seat. I like it like this. My mind goes back to the last couple of days
as I stare blankly into the endless procession of trees and buildings
under the afternoon sun. We hardly had any sleep last night. It was
a binge. And it was too good. The best was Lalchechi rushing to the
door to check her own address while ordering dinner... I slowly slip
into a nap.
It must be the morning's booze on top of the sleepless night, the sound
and commotion that accompany the ticket checker fail to wake me. He
wakes me. As usual, he's followed by a number of unconfirmed ticket
holders. I tell him about the mistake in my ticket. He takes the ticket
and declares it's not valid. "C'mon, sir, I've got enough documents
to prove that I'm Rishi."
"But I cannot let a man travel with a female's ticket. TICKET,
TICKET." He moves on, checking and ticking others' tickets. I follow,
now wide awake but eyes still trailing the mind.
"Sir, but it's not a female's ticket. It's Rishi's ticket. Female
is a silly, clerical mistake. C'mon, sir, there can't be any woman in
the name of Rishi. You know that."
"I know it's a mistake. But I've to follow the rules. That's my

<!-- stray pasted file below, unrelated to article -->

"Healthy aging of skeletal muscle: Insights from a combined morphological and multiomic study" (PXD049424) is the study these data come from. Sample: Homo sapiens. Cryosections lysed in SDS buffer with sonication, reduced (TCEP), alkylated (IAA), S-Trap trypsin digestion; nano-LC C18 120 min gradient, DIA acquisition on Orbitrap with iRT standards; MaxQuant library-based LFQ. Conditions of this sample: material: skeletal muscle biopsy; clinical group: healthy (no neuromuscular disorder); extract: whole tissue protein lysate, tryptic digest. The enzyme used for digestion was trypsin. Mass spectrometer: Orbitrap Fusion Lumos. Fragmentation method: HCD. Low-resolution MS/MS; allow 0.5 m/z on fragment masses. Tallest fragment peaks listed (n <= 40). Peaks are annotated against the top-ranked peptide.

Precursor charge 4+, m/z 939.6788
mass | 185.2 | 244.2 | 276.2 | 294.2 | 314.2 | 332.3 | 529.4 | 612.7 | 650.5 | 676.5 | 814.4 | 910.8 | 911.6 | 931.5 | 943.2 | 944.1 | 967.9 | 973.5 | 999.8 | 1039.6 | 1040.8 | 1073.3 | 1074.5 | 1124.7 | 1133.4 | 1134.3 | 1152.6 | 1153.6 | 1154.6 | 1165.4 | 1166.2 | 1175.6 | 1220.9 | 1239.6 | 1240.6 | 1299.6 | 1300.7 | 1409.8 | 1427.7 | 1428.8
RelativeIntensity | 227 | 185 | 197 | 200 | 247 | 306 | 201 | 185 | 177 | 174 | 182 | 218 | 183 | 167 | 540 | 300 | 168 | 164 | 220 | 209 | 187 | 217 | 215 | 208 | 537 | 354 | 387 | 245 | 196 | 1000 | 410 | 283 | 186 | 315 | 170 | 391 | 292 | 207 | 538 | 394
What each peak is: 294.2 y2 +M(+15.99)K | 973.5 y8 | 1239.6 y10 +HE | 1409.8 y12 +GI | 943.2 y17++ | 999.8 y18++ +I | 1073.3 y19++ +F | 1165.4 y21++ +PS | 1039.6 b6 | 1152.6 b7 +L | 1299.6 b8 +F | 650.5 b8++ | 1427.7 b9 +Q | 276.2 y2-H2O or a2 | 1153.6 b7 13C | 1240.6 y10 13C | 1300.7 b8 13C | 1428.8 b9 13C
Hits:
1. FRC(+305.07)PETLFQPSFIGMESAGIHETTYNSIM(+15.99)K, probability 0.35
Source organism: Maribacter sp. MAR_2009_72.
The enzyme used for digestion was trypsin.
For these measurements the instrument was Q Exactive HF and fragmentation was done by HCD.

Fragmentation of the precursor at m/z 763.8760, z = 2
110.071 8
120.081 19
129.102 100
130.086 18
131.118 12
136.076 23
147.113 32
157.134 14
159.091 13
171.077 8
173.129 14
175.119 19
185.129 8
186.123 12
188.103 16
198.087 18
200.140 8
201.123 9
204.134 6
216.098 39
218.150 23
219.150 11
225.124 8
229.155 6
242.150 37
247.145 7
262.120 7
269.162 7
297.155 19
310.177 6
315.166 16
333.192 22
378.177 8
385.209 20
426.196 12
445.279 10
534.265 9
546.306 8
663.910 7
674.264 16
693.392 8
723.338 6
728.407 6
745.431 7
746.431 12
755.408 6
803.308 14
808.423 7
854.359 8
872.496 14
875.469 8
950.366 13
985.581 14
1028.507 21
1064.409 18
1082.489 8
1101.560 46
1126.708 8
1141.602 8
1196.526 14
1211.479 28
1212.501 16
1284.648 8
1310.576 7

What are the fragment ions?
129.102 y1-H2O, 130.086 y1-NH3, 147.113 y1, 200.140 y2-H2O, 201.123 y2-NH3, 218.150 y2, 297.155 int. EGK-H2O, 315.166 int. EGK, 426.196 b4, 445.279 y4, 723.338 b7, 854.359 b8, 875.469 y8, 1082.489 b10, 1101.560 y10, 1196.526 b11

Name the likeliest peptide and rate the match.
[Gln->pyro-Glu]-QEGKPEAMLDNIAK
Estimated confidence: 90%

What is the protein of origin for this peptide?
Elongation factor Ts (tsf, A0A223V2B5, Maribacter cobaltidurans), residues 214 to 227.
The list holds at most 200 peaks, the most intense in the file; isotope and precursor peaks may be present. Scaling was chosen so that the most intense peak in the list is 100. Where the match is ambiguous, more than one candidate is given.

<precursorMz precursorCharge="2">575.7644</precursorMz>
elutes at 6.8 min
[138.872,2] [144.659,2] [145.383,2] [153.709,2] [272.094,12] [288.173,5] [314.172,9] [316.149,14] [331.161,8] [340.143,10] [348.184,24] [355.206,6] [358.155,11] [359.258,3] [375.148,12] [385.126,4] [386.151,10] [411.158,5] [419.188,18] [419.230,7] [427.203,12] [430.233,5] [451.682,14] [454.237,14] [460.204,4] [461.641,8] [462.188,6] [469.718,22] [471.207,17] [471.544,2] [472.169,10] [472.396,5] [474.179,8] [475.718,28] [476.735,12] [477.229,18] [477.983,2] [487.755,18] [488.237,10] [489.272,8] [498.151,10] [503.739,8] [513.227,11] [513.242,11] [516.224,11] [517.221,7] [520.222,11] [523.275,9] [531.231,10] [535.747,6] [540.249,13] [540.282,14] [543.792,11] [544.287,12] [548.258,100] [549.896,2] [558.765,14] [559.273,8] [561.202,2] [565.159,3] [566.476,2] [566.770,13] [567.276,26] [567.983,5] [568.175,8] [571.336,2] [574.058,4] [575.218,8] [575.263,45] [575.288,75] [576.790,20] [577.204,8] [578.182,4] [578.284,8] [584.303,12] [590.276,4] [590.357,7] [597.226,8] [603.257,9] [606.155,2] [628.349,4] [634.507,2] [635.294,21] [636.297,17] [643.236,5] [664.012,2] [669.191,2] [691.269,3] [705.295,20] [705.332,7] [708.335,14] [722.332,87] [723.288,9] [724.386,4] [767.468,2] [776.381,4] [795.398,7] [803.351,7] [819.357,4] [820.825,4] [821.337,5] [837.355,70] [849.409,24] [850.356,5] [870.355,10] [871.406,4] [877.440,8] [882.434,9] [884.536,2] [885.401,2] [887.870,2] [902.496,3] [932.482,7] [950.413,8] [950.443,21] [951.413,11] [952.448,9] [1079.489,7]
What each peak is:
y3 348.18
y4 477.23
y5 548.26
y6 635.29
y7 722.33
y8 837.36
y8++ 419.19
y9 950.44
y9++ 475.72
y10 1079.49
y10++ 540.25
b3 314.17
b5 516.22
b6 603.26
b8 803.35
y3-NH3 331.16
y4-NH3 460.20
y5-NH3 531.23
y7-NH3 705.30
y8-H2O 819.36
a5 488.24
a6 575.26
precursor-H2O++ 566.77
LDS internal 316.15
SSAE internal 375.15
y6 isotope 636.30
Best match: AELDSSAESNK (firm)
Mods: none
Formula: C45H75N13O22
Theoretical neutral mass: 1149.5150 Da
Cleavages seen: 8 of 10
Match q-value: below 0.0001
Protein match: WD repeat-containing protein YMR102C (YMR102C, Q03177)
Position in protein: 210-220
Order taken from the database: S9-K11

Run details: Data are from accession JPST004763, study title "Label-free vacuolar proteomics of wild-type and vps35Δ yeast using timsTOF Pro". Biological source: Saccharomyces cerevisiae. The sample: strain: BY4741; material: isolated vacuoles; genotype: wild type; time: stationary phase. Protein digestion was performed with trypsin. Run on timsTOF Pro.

job... Madam, aapki ticket?"
My God, what's wrong with this man? It's ridiculous. He knows it's a
mistake and he can't do a thing about it! And rules? They are for checking
frauds, not silly mistakes. "Sir, please, you have to help me,"
I'm starting to lose my temper.
"I told you I can't do anything. You have to get down with me at
Panvel." He won't slow down.
What he needs is one tight slap, MTV style. My head is what earth was
20,000 years ago--a boiling planet. All the abuses in the world are
at the tip of my tongue. I shouldn't have had rum in the morning. The
smell must be there. Any aggressive move would be termed "drunken
misbehaviour". "Sir, please, this is the 150th year of Indian
Railways. (Yes, this story happened in 2002.) And your ads say customer
service is your focus," I make a last plea. It was there in the
"I have to follow the rules, I told you." He's determined.
I must stop chasing this son of a rulebook. Or he'll have it. And that
will be the end of my journey. What to do?